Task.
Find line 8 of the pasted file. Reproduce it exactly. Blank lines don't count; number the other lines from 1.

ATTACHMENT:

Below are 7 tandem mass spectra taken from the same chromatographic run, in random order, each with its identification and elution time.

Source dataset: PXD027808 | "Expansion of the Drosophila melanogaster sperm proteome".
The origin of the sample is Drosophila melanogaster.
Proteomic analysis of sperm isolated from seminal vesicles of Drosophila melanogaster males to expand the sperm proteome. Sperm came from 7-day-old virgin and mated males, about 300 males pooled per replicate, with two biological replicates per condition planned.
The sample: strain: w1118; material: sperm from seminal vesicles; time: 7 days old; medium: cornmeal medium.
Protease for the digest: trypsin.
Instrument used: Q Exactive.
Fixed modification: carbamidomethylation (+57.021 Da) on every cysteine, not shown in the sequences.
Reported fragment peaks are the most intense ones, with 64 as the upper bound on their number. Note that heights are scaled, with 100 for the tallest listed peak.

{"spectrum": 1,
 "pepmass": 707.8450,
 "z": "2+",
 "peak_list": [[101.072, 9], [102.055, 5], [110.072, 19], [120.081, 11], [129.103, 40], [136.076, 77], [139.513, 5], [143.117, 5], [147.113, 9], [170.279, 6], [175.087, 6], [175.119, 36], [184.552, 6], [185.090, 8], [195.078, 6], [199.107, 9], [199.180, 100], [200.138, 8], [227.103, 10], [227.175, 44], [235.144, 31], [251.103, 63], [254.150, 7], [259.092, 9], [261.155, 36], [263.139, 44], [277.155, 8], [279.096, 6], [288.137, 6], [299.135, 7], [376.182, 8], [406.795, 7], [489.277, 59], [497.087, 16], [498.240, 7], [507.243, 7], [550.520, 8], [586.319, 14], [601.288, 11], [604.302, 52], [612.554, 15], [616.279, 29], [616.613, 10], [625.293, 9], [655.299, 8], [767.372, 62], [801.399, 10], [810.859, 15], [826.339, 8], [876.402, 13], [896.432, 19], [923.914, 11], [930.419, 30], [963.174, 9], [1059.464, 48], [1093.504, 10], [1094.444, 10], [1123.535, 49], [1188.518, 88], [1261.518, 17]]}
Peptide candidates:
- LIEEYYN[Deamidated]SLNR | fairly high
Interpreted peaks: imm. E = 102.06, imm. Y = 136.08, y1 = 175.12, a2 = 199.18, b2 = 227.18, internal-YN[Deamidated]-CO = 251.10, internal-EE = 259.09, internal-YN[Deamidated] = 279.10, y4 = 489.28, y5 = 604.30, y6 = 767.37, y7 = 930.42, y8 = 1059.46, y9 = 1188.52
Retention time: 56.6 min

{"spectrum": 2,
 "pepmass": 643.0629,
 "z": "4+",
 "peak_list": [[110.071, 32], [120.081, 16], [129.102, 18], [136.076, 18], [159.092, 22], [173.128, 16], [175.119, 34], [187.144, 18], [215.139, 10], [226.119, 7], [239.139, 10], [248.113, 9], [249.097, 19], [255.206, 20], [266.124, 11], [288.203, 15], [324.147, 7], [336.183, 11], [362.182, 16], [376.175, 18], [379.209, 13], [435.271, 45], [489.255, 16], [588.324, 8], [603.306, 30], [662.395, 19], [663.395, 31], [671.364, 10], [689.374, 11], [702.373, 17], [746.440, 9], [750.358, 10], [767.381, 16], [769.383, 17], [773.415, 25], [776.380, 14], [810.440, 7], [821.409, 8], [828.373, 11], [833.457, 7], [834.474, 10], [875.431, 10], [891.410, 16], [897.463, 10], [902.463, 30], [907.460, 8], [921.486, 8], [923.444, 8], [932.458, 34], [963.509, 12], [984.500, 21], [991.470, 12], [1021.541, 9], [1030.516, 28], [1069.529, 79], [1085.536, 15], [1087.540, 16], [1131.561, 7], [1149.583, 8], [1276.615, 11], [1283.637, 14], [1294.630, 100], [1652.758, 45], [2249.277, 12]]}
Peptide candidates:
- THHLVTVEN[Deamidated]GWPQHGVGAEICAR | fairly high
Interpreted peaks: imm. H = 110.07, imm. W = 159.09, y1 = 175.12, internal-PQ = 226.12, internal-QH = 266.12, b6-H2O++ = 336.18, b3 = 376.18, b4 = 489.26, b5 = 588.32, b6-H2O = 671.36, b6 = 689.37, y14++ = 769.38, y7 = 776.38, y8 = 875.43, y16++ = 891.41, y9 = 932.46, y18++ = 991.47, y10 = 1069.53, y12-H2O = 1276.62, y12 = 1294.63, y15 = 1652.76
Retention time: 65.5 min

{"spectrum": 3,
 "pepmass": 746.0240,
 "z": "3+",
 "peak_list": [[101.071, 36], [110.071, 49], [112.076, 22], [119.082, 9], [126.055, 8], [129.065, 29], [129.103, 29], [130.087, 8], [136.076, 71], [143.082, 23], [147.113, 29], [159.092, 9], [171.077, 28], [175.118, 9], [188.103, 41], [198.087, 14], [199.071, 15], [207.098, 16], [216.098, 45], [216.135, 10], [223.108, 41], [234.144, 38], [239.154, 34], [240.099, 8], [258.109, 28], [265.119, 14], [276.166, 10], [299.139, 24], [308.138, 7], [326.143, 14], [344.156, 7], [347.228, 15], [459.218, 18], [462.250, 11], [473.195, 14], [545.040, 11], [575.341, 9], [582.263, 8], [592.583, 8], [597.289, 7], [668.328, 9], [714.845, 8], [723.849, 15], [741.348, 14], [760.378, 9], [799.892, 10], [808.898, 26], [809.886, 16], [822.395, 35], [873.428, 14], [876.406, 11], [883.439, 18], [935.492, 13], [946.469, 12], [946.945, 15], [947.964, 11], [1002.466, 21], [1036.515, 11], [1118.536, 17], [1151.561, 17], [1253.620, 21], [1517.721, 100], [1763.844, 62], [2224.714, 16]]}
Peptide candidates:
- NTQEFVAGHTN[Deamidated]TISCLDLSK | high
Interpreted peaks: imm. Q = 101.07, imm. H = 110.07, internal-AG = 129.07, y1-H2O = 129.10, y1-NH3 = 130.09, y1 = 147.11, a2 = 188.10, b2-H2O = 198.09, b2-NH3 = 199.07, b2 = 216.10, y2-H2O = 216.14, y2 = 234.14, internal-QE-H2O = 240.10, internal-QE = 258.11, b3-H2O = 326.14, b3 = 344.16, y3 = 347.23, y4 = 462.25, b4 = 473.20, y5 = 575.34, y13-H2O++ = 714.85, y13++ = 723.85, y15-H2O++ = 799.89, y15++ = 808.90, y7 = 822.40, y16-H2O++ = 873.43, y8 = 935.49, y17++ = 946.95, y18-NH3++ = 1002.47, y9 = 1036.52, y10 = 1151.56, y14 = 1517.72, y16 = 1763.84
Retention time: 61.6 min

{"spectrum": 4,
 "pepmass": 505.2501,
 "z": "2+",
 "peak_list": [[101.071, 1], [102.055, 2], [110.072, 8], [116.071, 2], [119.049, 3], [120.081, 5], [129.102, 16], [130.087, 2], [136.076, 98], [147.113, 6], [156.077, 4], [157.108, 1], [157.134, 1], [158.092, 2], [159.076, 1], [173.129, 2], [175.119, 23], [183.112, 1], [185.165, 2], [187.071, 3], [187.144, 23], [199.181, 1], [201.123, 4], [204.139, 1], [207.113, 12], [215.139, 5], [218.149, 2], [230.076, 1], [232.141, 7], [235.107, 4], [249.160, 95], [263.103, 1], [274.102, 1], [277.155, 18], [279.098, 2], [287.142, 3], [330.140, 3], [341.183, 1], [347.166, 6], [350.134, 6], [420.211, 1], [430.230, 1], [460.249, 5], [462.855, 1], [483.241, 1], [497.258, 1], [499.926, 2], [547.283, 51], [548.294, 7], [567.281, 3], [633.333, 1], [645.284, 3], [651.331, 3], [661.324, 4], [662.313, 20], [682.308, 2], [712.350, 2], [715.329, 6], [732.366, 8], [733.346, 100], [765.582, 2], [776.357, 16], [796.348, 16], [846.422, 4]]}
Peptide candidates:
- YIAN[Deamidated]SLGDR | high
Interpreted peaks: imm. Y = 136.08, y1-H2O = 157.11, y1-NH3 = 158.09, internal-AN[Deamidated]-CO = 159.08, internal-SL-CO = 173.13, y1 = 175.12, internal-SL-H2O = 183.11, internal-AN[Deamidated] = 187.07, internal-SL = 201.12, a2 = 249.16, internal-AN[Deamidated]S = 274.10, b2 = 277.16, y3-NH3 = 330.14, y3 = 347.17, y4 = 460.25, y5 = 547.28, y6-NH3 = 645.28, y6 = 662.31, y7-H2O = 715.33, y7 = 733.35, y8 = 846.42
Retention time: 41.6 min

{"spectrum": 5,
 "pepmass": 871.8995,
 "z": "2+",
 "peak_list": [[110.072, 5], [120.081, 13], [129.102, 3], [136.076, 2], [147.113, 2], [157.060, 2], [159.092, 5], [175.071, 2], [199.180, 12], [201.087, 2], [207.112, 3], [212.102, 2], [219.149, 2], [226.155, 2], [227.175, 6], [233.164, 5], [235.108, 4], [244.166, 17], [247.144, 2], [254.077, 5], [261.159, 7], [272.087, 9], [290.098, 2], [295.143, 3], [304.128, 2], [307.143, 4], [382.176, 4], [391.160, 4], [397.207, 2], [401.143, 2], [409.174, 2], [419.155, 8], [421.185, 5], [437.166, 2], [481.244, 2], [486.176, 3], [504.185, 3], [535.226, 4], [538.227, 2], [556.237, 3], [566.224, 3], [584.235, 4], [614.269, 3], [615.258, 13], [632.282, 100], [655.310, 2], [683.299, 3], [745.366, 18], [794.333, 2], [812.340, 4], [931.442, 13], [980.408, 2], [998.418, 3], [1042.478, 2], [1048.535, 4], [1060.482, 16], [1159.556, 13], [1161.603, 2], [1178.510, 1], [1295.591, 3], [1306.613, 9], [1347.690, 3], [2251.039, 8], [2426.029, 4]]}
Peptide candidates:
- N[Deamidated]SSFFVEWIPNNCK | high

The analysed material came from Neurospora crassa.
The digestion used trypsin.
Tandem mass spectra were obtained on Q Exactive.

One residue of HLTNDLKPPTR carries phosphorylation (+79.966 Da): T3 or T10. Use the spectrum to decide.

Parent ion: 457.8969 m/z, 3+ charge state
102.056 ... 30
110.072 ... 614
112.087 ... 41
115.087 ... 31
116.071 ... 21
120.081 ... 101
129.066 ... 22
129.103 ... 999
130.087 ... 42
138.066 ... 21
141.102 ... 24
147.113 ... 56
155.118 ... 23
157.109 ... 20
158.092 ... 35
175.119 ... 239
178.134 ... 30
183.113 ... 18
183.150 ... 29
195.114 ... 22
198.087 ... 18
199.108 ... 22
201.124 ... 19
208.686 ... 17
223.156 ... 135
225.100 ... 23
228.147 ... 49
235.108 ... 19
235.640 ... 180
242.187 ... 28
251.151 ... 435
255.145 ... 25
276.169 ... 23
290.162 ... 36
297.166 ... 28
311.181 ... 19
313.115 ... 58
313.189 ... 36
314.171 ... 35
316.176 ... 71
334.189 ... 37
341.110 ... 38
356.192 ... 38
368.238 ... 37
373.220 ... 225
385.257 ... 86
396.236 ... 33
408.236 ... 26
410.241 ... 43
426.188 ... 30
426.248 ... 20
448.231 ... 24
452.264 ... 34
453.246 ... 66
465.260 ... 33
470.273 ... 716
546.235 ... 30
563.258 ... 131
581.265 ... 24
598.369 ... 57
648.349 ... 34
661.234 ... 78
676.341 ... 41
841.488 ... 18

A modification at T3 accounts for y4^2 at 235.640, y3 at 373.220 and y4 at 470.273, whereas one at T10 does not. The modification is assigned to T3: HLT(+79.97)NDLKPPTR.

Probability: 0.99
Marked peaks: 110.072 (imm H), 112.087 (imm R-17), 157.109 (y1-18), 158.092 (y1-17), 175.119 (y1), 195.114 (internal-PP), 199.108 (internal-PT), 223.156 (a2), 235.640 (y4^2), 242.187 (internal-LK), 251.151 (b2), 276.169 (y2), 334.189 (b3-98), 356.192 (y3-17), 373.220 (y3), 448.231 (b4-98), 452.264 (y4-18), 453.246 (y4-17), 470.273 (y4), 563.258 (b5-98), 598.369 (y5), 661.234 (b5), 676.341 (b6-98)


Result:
Fixed modification: carbamidomethylation (+57.021 Da) on every cysteine, not shown in the sequences.